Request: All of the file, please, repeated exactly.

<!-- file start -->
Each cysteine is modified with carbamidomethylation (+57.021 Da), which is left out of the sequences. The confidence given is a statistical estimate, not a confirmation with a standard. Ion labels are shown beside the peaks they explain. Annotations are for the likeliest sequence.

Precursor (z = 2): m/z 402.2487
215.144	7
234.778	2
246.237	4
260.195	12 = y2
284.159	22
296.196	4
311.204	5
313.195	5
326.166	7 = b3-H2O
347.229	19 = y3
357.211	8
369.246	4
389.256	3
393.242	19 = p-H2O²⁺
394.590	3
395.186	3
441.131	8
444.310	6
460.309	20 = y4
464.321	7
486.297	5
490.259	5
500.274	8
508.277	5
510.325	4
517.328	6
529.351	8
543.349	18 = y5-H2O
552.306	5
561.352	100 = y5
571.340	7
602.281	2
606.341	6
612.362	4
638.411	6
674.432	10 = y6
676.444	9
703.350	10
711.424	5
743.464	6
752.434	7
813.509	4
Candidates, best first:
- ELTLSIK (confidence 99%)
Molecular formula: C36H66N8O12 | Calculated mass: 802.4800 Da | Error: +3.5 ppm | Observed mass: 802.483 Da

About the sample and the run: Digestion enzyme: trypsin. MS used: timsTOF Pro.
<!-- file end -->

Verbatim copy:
Each cysteine is modified with carbamidomethylation (+57.021 Da), which is left out of the sequences. The confidence given is a statistical estimate, not a confirmation with a standard. Ion labels are shown beside the peaks they explain. Annotations are for the likeliest sequence.

Precursor (z = 2): m/z 402.2487
215.144	7
234.778	2
246.237	4
260.195	12 = y2
284.159	22
296.196	4
311.204	5
313.195	5
326.166	7 = b3-H2O
347.229	19 = y3
357.211	8
369.246	4
389.256	3
393.242	19 = p-H2O²⁺
394.590	3
395.186	3
441.131	8
444.310	6
460.309	20 = y4
464.321	7
486.297	5
490.259	5
500.274	8
508.277	5
510.325	4
517.328	6
529.351	8
543.349	18 = y5-H2O
552.306	5
561.352	100 = y5
571.340	7
602.281	2
606.341	6
612.362	4
638.411	6
674.432	10 = y6
676.444	9
703.350	10
711.424	5
743.464	6
752.434	7
813.509	4
Candidates, best first:
- ELTLSIK (confidence 99%)
Molecular formula: C36H66N8O12 | Calculated mass: 802.4800 Da | Error: +3.5 ppm | Observed mass: 802.483 Da

About the sample and the run: Digestion enzyme: trypsin. MS used: timsTOF Pro.